Against letter grades

Next semester, no quantitative grades until the end of the semester. No As, no Fs, no 83%. At least one study has shown that grades not only do not help students, they actually impede their performance (Butler, 1987). Students tend to take a horse-race approach to grading, and pay less attention to how they are doing and more to whether their grade on one assignment has gone up or down in comparison with the previous assignment, or various satisficing strategies for achieving whatever they have set as their minimum acceptable grade.

I am already using self-assessment in all of my classes. Rather than giving letter grades, I will list the strengths and weaknesses of each student’s work, and leave the assessment–in terms of grade–until the very end of the semester. Of course, I would prefer to go all Evergreen, and have narrative grades make up the final grade in the class, but I don’t think this can happen at my university.

I have toyed with another possibility, which is not assigning a grade, but rather force-ranking students and revealing to them where they land on that ranking. As a matter of practice, in large undergraduate classes, I have often force-ranked assignments, in order to make sure that all my Bs were grouped together, all Ds together, etc., and that I hadn’t somehow mis-evaluated a project. Moreover, students can estimate their ranking when they see the histogram (when I provide one, which is rare). And at some essential level, this is what we are doing when we grade: my grades at QU are essentially a comparison of work I’ve seen at QU. It would be unfair to compare them to, for example, students in a top doctoral program, or students in 9th grade.

Nonetheless, I can’t decide whether the dire knowledge that your assignment was the worst in the class (or the third worst, or whatever) would be so depressing that you would just give up, or if it would spur you to get off the bottom of the list. According to an article that appeared in the Chronicle, a couple of universities have toyed with class rank and similar measures as alternatives to the all-mighty GPA, but these have generally fallen through.

I suspect, however, that class rank on assignments frankly would not change much from assignment to assignment, even if grades varied somewhat more. I wonder whether the stability of this rank over time would lead to extreme competition among students. My experience has been that under conditions of such competition (think law school) students actually tend to band together, and that may not be a bad thing.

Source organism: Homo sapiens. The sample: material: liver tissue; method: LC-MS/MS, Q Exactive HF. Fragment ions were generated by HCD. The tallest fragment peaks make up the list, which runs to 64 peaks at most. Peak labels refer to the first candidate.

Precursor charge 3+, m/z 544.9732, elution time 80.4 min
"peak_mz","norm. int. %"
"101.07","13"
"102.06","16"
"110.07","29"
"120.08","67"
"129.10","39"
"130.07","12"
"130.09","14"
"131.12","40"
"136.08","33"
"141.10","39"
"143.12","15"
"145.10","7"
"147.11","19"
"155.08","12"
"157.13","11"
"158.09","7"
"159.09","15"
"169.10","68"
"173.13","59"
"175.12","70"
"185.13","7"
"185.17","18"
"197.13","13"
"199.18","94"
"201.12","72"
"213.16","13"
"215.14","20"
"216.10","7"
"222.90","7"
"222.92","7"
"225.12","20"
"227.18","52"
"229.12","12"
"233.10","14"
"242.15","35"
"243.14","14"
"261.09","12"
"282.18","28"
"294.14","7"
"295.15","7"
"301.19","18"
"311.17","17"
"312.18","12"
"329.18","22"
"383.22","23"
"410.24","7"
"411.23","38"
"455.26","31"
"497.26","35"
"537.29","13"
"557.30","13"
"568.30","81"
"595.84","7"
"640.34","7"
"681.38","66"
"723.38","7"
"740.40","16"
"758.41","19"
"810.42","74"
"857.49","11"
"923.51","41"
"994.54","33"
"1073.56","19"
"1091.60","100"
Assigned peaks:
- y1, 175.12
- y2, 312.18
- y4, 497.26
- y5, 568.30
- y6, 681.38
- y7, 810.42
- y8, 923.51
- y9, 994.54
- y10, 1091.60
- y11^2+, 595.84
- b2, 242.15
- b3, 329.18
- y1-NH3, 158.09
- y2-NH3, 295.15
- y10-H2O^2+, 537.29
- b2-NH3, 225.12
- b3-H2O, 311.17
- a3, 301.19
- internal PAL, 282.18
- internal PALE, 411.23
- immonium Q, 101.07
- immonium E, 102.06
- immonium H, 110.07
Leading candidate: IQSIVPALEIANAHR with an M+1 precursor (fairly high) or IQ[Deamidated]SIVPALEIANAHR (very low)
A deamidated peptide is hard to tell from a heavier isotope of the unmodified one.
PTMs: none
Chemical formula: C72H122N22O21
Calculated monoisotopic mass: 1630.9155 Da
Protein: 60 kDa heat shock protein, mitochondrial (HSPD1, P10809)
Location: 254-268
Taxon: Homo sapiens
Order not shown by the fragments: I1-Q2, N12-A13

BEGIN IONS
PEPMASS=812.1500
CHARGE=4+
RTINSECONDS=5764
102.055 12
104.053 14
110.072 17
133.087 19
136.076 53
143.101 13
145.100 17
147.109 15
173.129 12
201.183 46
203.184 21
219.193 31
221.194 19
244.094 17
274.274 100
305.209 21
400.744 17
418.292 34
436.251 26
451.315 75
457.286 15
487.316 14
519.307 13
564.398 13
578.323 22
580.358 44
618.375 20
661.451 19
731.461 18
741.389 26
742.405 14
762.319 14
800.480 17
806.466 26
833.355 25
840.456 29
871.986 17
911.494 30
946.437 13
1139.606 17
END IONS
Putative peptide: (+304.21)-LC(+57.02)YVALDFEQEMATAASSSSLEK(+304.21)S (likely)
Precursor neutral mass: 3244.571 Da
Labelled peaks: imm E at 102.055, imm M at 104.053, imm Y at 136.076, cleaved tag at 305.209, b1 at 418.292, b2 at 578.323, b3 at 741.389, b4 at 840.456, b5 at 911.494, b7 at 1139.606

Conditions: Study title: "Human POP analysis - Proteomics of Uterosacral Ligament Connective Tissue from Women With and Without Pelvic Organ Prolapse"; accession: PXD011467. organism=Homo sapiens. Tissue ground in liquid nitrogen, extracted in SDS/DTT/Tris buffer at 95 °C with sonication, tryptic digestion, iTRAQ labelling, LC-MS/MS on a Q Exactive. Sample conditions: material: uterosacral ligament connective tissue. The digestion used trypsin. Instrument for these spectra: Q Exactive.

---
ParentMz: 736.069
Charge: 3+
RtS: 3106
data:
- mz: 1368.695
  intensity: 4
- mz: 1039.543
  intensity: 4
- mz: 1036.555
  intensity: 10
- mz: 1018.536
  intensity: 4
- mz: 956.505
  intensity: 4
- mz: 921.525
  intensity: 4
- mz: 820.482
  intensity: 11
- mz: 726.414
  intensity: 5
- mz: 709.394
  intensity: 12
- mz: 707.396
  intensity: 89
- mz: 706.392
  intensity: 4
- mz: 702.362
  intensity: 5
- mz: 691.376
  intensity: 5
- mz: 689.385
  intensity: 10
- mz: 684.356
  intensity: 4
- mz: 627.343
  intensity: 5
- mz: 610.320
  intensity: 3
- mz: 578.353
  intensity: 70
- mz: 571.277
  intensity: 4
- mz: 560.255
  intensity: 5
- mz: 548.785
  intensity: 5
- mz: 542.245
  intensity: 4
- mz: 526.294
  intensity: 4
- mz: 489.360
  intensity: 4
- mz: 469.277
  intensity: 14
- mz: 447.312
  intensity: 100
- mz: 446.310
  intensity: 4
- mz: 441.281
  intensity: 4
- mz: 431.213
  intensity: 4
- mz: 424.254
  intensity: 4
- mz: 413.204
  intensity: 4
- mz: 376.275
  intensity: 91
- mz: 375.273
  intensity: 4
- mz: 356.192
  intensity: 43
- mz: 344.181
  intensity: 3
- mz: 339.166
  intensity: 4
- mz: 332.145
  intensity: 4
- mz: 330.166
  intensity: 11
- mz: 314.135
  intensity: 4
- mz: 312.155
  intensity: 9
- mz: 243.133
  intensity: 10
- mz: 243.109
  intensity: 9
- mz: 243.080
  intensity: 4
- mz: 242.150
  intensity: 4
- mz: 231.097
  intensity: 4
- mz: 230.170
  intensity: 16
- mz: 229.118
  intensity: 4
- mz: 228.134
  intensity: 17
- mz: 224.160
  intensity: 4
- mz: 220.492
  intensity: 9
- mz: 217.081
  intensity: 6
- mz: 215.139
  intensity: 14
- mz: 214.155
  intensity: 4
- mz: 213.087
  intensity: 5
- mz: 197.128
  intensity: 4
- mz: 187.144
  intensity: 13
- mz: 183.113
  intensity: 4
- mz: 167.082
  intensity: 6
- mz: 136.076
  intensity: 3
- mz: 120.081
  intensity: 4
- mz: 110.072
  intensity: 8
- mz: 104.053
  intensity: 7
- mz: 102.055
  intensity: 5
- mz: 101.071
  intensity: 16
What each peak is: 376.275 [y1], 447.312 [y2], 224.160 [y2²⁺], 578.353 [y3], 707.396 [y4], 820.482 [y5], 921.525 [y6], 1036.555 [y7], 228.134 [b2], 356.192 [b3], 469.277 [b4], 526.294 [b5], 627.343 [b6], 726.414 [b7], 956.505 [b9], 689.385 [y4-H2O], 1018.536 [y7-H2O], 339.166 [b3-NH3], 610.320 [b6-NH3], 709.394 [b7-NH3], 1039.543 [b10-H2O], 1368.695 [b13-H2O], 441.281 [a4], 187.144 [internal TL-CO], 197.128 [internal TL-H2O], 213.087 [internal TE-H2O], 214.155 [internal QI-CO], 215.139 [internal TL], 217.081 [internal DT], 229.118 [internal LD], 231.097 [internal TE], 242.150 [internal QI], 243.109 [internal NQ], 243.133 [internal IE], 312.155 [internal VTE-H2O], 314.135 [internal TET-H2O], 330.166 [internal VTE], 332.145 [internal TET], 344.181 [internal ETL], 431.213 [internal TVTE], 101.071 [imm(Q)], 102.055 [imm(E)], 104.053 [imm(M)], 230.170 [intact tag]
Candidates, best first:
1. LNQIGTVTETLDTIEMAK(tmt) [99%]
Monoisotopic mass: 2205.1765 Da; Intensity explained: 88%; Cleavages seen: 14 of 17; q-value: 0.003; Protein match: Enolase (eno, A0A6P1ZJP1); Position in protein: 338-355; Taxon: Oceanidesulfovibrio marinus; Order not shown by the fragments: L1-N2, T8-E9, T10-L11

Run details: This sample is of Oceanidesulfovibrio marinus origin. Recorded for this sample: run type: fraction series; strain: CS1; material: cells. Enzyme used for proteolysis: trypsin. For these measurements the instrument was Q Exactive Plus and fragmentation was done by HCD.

In any case, I’m trying a structured non-grading approach to my courses next semester. If you’ve had success or failure in doing this, I’d be interested in your feedback.

Butler, R. (1987). Task-involving and ego-involving properties of evaluation: Effects of different feedback conditions on motivational perceptions, interest and performance. Journal of Educational Psychology, 79(4), 474-482.

This entry was posted in Teaching and tagged , . Bookmark the permalink. Post a comment or leave a trackback: Trackback URL.


  1. Posted 12/22/2008 at 12:36 am | Permalink

    This probably gets at the heart of what you’ve just said, but I find it aggravating when students are more focused on grades than the material in the course. I’m a grad student in a department where undergrads have to apply to be upper-division majors, but it seems like the greatest disappointment comes from students who are far from borderline – they just want confirmation that they’re putting in the requisite amount of effort for an A.

  2. Mary Halavais
    Posted 12/22/2008 at 12:32 pm | Permalink

    University of California, Santa Cruz, of course, used narrative grading. I recently sat down with a re-entry student for advising, and so have actually seen a UCSC transcript. I also have a friend who graduated from a private university’s “experimental” college back in the good old days (um – the sixties), and then faced the task of explaining his transcripts to some bemused folks in graduate admissions at The University of Chicago.